- Dunkin’ Chief Marketing Officer Rafael Acevedo has left the company to pursue other opportunities, Ad Age first reported. A representative for Inspire Brands, the restaurant chain’s parent, confirmed the news to Marketing Dive.
- Acevedo joined Dunkin’ last June, filling a spot that had been vacant since Tony Weisman departed in late 2019. A veteran of Coca-Cola, Acevedo oversaw changes to Dunkin’s marketing roster, appointing Anomaly as its creative agency of record in November after years of working with BBDO Worldwide.
- Acevedo handled a range of other activities at Dunkin’, including brand marketing and advertising, product innovation, and digital initiatives, that now have a void in leadership. However, CMO turnover is hardly uncommon among restaurant marketers that are trying to keep pace with fast-moving consumer and technology trends.
Dunkin’ spent nearly two years searching for a CMO to fill the large shoes left by Tony Weisman and is now on the hunt yet again for a leader who can guide the brand during a period when dining habits are evolving quickly. While Acevedo’s tenure was brief even by the famously short-lived standards of the C-suite appointment, it could carry a lasting impact. The news of his departure was shared in an internal letter to franchisees from Dunkin’ President Scott Murphy last week, a portion of which was provided to Marketing Dive.
“Rafael Acevedo will be stepping down as Chief Marketing Officer to pursue other opportunities. I am working closely with Raf and my leadership team on a clear transition plan to ensure we continue the strong momentum we are seeing in the business,” Murphy wrote. “Please join me in thanking Raf for his contributions during his time at Dunkin’, including onboarding a new world-class ad agency, Anomaly, and helping to refine our brand’s purpose and promise. We wish him well in his future endeavors.”
The decision to drop BBDO, which Dunkin’ had worked with since 2018, in favor of Anomaly signals a potentially substantial shift in creative thinking. Anomaly has been tasked with modernizing the company’s “America Runs on Dunkin'” ethos without straying from its heritage.
Other quick-service restaurants are pursuing a similar path. KFC parted ways with longtime marketing chief Andrea Zahumensky last year, tapping Nintendo’s Nick Chavez as a replacement. The Yum Brands fried-chicken chain later named MullenLowe as its strategic and creative lead agency of record, ending a yearslong — and creatively fruitful — relationship with Wieden + Kennedy. Burger King U.S. last month also put its creative and media accounts into a review. David, the incumbent creative shop, has developed numerous highly decorated campaigns for the Whopper marketer.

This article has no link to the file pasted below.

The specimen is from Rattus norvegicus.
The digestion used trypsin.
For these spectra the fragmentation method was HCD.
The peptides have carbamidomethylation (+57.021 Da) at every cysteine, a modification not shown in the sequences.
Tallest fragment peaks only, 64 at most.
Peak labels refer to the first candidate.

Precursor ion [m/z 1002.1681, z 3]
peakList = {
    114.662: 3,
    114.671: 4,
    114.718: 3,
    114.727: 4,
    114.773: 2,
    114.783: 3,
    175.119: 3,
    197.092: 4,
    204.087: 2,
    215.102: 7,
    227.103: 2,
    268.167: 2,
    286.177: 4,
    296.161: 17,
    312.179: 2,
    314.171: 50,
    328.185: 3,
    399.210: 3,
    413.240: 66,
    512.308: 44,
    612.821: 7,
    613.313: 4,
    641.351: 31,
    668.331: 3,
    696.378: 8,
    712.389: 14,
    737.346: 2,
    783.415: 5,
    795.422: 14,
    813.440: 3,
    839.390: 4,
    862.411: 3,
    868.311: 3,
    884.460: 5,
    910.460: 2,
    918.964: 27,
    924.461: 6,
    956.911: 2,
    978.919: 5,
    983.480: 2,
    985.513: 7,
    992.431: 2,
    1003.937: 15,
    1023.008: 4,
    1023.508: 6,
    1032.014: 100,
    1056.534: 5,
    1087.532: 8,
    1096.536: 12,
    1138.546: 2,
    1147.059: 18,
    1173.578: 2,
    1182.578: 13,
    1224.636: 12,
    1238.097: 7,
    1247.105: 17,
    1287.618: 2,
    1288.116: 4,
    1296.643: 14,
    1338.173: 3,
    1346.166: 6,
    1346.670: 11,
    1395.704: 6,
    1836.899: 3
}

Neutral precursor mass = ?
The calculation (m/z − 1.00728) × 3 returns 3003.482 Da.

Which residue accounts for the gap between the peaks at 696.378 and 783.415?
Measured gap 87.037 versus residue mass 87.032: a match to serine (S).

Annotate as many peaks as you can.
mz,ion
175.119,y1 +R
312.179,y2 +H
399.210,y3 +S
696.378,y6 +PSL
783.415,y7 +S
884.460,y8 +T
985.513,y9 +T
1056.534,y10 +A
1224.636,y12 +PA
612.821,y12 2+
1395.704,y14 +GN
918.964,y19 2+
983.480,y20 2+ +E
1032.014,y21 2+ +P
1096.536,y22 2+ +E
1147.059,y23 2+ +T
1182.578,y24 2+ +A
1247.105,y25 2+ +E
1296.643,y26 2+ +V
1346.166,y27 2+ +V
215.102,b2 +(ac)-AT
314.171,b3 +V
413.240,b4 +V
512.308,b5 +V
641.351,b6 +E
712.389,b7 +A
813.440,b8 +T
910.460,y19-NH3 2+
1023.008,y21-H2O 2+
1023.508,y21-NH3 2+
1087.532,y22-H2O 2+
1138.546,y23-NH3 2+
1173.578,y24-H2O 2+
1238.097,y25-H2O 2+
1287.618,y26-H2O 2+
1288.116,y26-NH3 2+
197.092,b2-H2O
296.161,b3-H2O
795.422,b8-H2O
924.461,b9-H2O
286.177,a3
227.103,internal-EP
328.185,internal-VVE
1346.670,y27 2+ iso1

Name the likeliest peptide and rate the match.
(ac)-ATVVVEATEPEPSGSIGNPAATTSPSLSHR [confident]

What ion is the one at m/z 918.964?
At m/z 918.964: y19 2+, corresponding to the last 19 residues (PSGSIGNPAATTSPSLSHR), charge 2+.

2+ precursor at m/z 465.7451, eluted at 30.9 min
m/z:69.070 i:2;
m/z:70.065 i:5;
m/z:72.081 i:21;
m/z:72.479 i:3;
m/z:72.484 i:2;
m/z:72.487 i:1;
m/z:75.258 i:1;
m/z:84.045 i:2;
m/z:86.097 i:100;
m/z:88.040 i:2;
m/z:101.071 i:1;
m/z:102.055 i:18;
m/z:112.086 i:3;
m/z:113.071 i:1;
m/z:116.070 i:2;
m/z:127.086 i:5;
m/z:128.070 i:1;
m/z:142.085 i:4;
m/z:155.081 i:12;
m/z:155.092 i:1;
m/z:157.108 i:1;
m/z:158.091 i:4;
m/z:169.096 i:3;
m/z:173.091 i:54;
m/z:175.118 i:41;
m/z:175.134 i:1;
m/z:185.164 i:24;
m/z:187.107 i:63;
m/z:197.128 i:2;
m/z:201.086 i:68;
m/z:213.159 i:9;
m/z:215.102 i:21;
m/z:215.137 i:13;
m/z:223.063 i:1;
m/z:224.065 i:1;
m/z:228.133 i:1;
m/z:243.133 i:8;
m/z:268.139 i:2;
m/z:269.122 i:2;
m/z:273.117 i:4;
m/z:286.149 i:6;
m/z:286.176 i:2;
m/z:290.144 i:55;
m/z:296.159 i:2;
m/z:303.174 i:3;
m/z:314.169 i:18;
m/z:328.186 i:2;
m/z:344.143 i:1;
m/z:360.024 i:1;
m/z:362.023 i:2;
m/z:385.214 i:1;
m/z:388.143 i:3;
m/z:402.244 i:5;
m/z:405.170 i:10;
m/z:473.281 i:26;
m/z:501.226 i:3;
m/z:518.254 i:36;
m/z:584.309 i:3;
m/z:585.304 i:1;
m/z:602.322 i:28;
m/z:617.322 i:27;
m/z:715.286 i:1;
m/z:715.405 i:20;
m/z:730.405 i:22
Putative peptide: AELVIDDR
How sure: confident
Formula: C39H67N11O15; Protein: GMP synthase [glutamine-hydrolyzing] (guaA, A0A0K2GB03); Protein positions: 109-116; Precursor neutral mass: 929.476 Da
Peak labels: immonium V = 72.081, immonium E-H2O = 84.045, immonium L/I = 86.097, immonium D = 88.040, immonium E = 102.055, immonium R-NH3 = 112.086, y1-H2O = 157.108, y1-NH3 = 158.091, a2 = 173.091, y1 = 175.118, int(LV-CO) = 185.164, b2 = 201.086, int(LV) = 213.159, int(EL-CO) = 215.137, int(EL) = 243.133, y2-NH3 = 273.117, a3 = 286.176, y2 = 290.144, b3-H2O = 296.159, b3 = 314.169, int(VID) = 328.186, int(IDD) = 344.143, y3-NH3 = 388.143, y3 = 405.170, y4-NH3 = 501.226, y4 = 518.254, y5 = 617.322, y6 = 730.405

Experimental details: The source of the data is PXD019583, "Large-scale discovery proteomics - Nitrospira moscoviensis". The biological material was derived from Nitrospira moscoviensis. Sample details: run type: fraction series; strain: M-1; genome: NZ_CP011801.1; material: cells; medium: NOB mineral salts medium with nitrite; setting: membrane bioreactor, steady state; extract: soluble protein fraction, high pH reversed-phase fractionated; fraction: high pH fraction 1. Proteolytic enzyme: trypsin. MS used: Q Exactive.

KFC and Dunkin’ serve as examples of marketers looking outside their category for a fresh perspective. Restaurants are under pressure to reinvent their businesses to recognize digital and mobile ordering tools that have become enshrined for many consumers during the pandemic. At the same time, there’s an onus to appear tapped into broader cultural discussions as an aversion to traditional ad-supported channels grows. In naming Anomaly as a creative AOR last fall, Acevedo called out the shops’ “strong connection with culture.”
Weisman, Acevedo’s predecessor, spearheaded initiatives that continue to inform Dunkin’s direction. He helped lead an effort to drop “Donuts” from the company name to emphasize a more diverse menu, along with making bigger bets on digital and mobile capabilities. Dunkin’ in September opened its first digital-only store that ditches the dining room and focuses on orders placed online, mobile channels, or through digital kiosks.
Dunkin’s media is handled by a bespoke unit within Publicis Groupe that oversees the Inspire portfolio, which additionally includes Arby’s, Baskin-Robbins, Buffalo Wild Wings, Jimmy John’s, and Sonic Drive-In. The Inspired Media Engine launched in February 2021.